At Cotton End (or, anciently, Coten) archaeological evidence of a separate hamlet has been found - ‘cot’ included in medieval place names usually indicates cottage (see the Rambler’s piece on the lost hamlet of Chilcote).

It has been suggested that Buckby became ‘Long’ when the evicted tenants from the enclosures in the 1700s settled along the Buckby to Cotton End road.

The settlement of Murcott appears to have been partly in what are now the parishes of Watford and Long Buckby.

The availability of pasture around the village helped the woollen industry become a mainstay of Buckby’s economy in the period between the enclosures and the rise of mechanization in Yorkshire, the arrival of which caused a period of deprivation in this village and many others. From about 1820, however, things began to look up as the boot and shoe industry grew in its place.

Footwear was produced here for over a century and a half but the Rambler believes the last remaining shoe factory closed circa 1995.

The two non-conformist chapels seen on this walk, Baptist and United Reform, were both established in the Eighteenth Century. The attractive Parish Church of St. Lawrence is believed to date from the Thirteenth Century.

 

For much of the information in these notes the Rambler is indebted to contributors to the following sources:

Northants CC walks leaflet 06

Rootsweb Long Buckby Page

Village & Family History LongBuckby.Net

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Rambling Explorer Walk 14

Bridge 31(near Hemplow) – Stanford on Avon – Bridge 31

Starts and ends at : Bridge 31 of the Grand Union Canal

Difficulty: good towpath generally (though narrow in places), wide bridleways, well trodden paths, mainly on the level, some road walking.

Parking: limited parking is available on the verge near the bridge.

Distance: 5-6 miles

On this walk you experience the attractive rural setting of the canal and associated flora and fauna, cross the trackbed of the former Railway, see a memorial to an inventor and early aviator, have views of a fine stately home and its parkland and visit the well-preserved site of a ‘lost’ settlement.

From Bridge 31 set off along the canal towpath as far as Bridge 34.

(At the time of writing, the towpath had been eroded in a couple of places making it rather narrow so do watch out for this).

At Bridge 34 take the left bridleway (North) but only as far as the end of this field. At the end of the field turn left (West) and follow the broad track (which is now designated Shakespeare’s Avon Way) for about a mile until you reach the Stanford Road.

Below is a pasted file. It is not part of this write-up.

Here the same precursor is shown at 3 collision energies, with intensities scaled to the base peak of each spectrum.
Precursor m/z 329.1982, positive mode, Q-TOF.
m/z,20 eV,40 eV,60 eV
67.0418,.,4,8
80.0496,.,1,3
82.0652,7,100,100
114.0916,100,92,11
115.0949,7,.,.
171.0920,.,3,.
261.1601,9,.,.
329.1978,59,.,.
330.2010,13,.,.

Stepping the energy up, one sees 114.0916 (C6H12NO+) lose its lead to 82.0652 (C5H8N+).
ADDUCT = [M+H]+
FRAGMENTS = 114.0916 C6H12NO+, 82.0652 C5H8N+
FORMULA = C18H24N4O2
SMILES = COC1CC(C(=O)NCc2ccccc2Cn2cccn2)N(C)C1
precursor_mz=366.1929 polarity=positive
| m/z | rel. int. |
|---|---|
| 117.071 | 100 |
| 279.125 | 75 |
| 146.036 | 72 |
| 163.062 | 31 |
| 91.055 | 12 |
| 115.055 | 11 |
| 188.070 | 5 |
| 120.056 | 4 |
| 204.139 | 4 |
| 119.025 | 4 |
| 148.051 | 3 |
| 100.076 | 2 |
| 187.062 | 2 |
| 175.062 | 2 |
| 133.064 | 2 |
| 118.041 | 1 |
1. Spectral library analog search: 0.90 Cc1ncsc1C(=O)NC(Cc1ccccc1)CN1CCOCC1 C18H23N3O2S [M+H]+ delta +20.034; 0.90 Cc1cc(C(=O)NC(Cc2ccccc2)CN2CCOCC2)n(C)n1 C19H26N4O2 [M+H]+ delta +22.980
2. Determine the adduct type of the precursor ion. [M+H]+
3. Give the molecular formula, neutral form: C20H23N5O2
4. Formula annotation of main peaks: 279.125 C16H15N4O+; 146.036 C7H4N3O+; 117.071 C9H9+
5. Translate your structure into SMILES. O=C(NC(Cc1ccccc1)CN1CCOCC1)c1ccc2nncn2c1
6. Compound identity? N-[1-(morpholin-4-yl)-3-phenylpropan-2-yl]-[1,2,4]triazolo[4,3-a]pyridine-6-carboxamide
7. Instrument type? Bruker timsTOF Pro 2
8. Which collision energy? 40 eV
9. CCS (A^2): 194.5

Turn right for a short distance to locate the signposted bridleway on the corner which takes you up to and over the disused railway and on towards Stanford.

From this bridleway you get a good view of the Percy Pilcher Monument (see notes below) in the pasture before reaching the road where you turn left and walk towards the church, with Stanford Hall on your right, perhaps pausing to read the excellent board explaining the purpose of the monument.

Look for a gate (on your left) which gives permissive access to the site of Stanford Medieval Village (see notes below). The gate has a map of the site attached.

Enter the pastureland to appreciate the very prominent and extensive earthwork remains and make your way parallel with the road as far as the next gate which returns you to the road almost opposite the church. Here you will find another useful information board about the abandoned settlement.

Turn left at the next junction and make your way, by road, through this part of the ‘model village’of Stanford then taking the direction of Cold Ashby at the next signpost. Although this is a metalled road you are now officially back on Shakespeare’s Avon Way which you follow, parallel to the old railway, until you reach the bridleway you used on the way out.

Retrace your outward steps to Bridge 34,  cross the canal and turn right onto the bridleway with the canal now on your right. Pass the next bridge, keeping to the bridleway as far as Bridge 32 for Park Farm. Here you can cross the canal and rejoin the towpath back to your starting point.

** NB This walk can easily be extended at Bridge 34 to include The Hemplow Hills - click here.

Historical Notes

The trackbed you cross on this walk was originally laid down for the Rugby and Stamford Railway in 1850. The site of the former Yelvertoft and Stanford Park station is now occupied by the white house and its outbuildings in line with the old trackbed and on your right as you leave the village.

The Percy Pilcher Monument marks the spot where the pioneer aviator and aircraft designer was fatally injured on September 30th 1899, when his ‘Hawk’ glider lost its tail and plunged to the ground – more information on his career (and demise) here.